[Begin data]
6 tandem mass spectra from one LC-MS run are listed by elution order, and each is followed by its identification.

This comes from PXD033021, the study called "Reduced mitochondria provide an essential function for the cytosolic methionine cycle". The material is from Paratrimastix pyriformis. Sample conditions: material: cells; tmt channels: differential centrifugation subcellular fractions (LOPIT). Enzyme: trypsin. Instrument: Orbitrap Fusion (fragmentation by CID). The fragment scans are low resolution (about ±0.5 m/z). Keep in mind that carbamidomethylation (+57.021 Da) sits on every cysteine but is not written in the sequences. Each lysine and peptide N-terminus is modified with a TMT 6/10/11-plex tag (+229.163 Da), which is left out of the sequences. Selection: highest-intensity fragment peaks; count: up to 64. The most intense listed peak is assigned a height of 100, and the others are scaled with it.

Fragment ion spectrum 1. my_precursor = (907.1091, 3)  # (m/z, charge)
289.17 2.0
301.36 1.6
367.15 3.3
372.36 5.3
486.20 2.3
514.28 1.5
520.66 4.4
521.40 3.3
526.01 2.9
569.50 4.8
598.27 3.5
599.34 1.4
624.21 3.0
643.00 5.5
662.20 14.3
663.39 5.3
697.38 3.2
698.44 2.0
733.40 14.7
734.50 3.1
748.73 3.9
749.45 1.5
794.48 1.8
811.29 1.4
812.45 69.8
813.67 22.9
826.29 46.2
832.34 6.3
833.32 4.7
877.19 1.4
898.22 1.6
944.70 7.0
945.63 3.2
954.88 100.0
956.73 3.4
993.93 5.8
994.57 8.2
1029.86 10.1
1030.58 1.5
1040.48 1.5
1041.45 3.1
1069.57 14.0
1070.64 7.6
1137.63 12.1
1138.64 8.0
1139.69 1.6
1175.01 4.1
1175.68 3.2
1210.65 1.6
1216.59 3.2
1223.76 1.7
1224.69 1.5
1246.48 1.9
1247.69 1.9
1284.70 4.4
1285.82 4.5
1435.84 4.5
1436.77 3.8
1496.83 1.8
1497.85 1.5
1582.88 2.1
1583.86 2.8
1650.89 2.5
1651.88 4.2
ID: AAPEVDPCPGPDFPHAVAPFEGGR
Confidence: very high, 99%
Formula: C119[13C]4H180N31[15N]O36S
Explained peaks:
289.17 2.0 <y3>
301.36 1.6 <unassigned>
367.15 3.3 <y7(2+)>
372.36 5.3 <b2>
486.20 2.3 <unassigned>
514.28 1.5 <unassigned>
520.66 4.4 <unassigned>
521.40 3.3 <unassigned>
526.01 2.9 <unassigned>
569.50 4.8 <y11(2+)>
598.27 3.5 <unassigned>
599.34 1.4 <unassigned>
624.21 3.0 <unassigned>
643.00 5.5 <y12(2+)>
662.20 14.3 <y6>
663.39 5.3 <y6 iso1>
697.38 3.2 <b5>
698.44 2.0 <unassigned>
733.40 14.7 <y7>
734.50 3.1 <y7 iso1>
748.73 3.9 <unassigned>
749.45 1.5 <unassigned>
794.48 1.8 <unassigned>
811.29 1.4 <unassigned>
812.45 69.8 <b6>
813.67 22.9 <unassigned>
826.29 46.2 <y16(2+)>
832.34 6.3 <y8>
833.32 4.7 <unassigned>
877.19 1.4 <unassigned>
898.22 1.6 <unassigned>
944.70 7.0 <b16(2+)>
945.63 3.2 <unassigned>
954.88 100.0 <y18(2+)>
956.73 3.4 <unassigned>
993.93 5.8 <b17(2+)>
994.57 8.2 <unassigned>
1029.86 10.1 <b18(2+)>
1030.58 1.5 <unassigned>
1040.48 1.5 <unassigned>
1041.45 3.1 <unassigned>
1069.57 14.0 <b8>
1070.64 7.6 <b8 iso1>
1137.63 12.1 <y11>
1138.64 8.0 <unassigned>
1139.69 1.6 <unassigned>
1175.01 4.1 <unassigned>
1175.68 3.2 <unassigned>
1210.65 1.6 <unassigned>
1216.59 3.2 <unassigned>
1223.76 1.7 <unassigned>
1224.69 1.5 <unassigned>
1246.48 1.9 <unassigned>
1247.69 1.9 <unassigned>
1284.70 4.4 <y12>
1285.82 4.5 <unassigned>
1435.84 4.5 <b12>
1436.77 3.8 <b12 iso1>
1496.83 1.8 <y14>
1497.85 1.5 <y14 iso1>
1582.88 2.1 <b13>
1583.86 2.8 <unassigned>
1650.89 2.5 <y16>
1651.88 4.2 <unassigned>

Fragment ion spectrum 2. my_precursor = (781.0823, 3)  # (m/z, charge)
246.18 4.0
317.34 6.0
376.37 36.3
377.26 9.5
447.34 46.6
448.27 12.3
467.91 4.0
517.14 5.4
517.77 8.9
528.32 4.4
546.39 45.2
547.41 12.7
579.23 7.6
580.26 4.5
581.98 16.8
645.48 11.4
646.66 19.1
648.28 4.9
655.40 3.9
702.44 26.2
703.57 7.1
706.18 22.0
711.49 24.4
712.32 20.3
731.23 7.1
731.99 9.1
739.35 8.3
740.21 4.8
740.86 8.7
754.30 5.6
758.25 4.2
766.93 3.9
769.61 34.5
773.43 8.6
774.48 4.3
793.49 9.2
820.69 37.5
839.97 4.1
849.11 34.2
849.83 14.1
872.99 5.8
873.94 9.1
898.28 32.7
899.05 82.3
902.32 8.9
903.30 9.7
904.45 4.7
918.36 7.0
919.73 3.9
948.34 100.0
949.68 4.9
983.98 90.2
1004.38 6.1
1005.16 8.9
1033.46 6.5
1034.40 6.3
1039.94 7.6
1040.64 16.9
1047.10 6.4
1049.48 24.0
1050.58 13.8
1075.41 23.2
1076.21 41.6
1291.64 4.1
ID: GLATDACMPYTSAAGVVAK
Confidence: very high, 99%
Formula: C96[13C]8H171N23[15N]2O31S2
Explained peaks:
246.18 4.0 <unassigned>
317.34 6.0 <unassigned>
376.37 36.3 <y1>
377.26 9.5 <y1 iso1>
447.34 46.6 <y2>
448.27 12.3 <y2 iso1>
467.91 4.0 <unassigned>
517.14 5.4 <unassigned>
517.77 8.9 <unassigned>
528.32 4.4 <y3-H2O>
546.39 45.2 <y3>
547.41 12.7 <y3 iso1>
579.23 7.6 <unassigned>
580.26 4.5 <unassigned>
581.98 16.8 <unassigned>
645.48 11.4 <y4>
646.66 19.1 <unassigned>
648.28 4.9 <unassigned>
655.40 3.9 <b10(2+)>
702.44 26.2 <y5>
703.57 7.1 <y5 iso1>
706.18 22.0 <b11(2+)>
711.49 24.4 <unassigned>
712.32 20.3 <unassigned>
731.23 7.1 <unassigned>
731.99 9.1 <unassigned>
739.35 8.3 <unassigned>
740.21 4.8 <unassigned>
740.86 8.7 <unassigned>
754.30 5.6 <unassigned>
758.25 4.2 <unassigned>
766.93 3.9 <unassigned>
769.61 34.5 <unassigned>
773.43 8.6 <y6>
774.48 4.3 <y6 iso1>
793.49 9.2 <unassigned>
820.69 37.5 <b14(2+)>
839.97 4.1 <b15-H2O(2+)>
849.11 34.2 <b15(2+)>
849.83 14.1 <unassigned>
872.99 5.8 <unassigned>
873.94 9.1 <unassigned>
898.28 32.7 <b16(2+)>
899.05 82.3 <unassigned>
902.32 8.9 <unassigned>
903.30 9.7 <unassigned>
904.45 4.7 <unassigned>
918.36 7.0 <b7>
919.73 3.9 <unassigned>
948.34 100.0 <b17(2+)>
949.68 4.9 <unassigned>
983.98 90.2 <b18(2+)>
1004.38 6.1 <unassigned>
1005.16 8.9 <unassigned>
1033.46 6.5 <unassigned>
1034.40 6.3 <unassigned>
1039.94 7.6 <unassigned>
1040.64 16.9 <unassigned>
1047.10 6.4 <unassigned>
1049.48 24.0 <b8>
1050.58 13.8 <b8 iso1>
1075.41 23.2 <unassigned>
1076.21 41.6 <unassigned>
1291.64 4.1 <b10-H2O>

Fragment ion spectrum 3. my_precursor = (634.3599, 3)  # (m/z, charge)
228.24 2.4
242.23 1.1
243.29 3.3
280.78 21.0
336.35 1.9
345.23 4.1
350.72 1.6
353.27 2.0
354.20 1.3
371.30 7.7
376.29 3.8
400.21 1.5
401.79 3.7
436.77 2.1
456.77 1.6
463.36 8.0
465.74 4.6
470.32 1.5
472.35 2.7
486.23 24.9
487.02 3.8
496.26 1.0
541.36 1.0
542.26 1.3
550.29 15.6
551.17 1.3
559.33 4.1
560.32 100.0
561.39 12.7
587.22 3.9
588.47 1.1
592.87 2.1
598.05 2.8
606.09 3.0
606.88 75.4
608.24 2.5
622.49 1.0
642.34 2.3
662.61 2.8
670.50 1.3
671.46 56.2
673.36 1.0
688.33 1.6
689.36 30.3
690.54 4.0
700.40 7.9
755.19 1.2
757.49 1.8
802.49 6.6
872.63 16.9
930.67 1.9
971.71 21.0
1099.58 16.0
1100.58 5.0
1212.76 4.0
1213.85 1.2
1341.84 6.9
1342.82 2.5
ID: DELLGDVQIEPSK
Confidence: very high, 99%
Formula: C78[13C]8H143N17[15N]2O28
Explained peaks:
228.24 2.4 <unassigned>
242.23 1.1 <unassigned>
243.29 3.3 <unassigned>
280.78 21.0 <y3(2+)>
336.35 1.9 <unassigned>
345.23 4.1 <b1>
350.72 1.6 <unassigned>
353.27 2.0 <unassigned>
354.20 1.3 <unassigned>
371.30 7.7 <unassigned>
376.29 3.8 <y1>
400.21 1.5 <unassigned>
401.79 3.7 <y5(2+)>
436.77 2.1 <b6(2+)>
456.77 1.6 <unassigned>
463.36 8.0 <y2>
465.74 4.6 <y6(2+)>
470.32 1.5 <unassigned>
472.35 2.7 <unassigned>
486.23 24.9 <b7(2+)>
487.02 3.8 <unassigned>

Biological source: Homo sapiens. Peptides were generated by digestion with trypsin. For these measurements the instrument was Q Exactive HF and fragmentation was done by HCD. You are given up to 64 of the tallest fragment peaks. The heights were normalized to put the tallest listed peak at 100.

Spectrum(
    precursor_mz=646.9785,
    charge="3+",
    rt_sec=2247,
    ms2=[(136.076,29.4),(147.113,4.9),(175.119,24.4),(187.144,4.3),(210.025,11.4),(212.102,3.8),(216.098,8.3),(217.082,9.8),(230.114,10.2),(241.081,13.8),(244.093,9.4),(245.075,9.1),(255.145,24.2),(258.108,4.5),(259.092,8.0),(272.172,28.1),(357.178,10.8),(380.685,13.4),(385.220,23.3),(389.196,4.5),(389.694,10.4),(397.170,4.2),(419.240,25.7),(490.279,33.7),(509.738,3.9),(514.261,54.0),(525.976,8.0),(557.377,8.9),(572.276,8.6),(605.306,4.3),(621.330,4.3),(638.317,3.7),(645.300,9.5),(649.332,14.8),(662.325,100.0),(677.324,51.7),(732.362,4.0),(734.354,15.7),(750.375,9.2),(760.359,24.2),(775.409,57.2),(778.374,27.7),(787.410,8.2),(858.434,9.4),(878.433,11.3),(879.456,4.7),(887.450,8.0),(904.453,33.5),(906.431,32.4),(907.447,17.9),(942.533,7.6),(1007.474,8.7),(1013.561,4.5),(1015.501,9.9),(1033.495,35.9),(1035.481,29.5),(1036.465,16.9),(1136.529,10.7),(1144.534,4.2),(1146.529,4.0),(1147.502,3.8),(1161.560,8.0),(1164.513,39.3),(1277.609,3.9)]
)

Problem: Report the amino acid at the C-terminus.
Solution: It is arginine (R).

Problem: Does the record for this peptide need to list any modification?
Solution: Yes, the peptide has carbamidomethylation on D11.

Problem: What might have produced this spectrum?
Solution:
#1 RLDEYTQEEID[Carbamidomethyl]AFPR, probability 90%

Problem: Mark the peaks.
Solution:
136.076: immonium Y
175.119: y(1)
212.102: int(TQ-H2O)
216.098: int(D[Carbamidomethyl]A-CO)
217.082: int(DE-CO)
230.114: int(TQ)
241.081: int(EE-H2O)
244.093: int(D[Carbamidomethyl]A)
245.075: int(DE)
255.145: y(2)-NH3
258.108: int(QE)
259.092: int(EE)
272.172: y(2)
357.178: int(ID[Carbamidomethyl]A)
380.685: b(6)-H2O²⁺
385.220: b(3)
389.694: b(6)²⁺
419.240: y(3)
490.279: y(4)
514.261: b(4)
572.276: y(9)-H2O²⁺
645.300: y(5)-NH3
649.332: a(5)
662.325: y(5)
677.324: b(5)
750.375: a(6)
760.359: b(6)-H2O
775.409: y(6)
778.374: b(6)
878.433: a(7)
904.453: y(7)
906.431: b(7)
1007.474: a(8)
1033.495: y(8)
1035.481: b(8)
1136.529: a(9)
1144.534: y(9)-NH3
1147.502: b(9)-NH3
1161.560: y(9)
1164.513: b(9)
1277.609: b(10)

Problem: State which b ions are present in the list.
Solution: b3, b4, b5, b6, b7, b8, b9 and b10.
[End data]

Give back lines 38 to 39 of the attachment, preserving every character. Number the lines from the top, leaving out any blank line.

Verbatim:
956.73 3.4
993.93 5.8